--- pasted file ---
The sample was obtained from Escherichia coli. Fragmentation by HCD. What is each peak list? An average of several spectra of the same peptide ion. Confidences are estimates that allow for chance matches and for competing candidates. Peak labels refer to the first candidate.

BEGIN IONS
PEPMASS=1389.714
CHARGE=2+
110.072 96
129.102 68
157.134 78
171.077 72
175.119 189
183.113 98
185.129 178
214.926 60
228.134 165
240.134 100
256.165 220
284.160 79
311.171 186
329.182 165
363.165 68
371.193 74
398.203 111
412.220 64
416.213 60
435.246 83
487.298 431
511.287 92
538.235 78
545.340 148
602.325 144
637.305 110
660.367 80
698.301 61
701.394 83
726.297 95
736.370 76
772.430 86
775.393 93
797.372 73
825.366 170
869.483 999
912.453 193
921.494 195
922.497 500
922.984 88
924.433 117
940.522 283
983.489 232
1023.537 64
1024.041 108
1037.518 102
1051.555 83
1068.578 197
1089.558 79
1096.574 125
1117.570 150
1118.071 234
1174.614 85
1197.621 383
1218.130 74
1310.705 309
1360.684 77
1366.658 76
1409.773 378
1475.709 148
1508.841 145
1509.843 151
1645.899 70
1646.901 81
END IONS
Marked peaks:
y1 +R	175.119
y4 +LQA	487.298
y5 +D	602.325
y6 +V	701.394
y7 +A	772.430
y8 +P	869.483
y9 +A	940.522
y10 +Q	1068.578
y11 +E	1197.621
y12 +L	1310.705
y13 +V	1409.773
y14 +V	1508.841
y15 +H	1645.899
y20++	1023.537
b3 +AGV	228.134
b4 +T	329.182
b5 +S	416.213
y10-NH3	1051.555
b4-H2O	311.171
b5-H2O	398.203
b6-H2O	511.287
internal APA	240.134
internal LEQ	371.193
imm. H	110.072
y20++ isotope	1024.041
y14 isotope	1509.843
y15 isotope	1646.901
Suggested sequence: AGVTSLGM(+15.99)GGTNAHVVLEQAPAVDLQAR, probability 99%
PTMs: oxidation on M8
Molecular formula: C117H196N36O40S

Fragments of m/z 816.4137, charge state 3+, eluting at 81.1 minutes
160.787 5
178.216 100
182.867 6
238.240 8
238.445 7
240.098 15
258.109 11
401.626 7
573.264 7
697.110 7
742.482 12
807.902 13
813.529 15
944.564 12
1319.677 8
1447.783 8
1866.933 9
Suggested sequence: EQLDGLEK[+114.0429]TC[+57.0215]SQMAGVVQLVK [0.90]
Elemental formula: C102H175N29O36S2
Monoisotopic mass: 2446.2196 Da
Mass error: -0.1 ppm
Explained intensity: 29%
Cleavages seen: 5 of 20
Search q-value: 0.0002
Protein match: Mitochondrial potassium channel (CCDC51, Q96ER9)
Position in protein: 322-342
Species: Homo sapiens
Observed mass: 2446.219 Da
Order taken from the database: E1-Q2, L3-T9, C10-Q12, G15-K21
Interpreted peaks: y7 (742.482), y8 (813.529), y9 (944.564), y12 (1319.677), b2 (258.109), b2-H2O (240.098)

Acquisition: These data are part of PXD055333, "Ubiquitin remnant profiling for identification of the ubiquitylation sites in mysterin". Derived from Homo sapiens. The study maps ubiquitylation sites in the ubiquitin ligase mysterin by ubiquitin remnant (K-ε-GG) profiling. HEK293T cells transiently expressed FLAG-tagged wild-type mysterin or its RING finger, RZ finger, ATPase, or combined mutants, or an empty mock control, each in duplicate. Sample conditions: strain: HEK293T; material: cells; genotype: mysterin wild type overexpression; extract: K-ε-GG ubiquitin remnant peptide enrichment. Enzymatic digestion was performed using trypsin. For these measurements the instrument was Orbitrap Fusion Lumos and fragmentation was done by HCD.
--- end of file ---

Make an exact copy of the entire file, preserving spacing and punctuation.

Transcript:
The sample was obtained from Escherichia coli. Fragmentation by HCD. What is each peak list? An average of several spectra of the same peptide ion. Confidences are estimates that allow for chance matches and for competing candidates. Peak labels refer to the first candidate.

BEGIN IONS
PEPMASS=1389.714
CHARGE=2+
110.072 96
129.102 68
157.134 78
171.077 72
175.119 189
183.113 98
185.129 178
214.926 60
228.134 165
240.134 100
256.165 220
284.160 79
311.171 186
329.182 165
363.165 68
371.193 74
398.203 111
412.220 64
416.213 60
435.246 83
487.298 431
511.287 92
538.235 78
545.340 148
602.325 144
637.305 110
660.367 80
698.301 61
701.394 83
726.297 95
736.370 76
772.430 86
775.393 93
797.372 73
825.366 170
869.483 999
912.453 193
921.494 195
922.497 500
922.984 88
924.433 117
940.522 283
983.489 232
1023.537 64
1024.041 108
1037.518 102
1051.555 83
1068.578 197
1089.558 79
1096.574 125
1117.570 150
1118.071 234
1174.614 85
1197.621 383
1218.130 74
1310.705 309
1360.684 77
1366.658 76
1409.773 378
1475.709 148
1508.841 145
1509.843 151
1645.899 70
1646.901 81
END IONS
Marked peaks:
y1 +R	175.119
y4 +LQA	487.298
y5 +D	602.325
y6 +V	701.394
y7 +A	772.430
y8 +P	869.483
y9 +A	940.522
y10 +Q	1068.578
y11 +E	1197.621
y12 +L	1310.705
y13 +V	1409.773
y14 +V	1508.841
y15 +H	1645.899
y20++	1023.537
b3 +AGV	228.134
b4 +T	329.182
b5 +S	416.213
y10-NH3	1051.555
b4-H2O	311.171
b5-H2O	398.203
b6-H2O	511.287
internal APA	240.134
internal LEQ	371.193
imm. H	110.072
y20++ isotope	1024.041
y14 isotope	1509.843
y15 isotope	1646.901
Suggested sequence: AGVTSLGM(+15.99)GGTNAHVVLEQAPAVDLQAR, probability 99%
PTMs: oxidation on M8
Molecular formula: C117H196N36O40S

Fragments of m/z 816.4137, charge state 3+, eluting at 81.1 minutes
160.787 5
178.216 100
182.867 6
238.240 8
238.445 7
240.098 15
258.109 11
401.626 7
573.264 7
697.110 7
742.482 12
807.902 13
813.529 15
944.564 12
1319.677 8
1447.783 8
1866.933 9
Suggested sequence: EQLDGLEK[+114.0429]TC[+57.0215]SQMAGVVQLVK [0.90]
Elemental formula: C102H175N29O36S2
Monoisotopic mass: 2446.2196 Da
Mass error: -0.1 ppm
Explained intensity: 29%
Cleavages seen: 5 of 20
Search q-value: 0.0002
Protein match: Mitochondrial potassium channel (CCDC51, Q96ER9)
Position in protein: 322-342
Species: Homo sapiens
Observed mass: 2446.219 Da
Order taken from the database: E1-Q2, L3-T9, C10-Q12, G15-K21
Interpreted peaks: y7 (742.482), y8 (813.529), y9 (944.564), y12 (1319.677), b2 (258.109), b2-H2O (240.098)

Acquisition: These data are part of PXD055333, "Ubiquitin remnant profiling for identification of the ubiquitylation sites in mysterin". Derived from Homo sapiens. The study maps ubiquitylation sites in the ubiquitin ligase mysterin by ubiquitin remnant (K-ε-GG) profiling. HEK293T cells transiently expressed FLAG-tagged wild-type mysterin or its RING finger, RZ finger, ATPase, or combined mutants, or an empty mock control, each in duplicate. Sample conditions: strain: HEK293T; material: cells; genotype: mysterin wild type overexpression; extract: K-ε-GG ubiquitin remnant peptide enrichment. Enzymatic digestion was performed using trypsin. For these measurements the instrument was Orbitrap Fusion Lumos and fragmentation was done by HCD.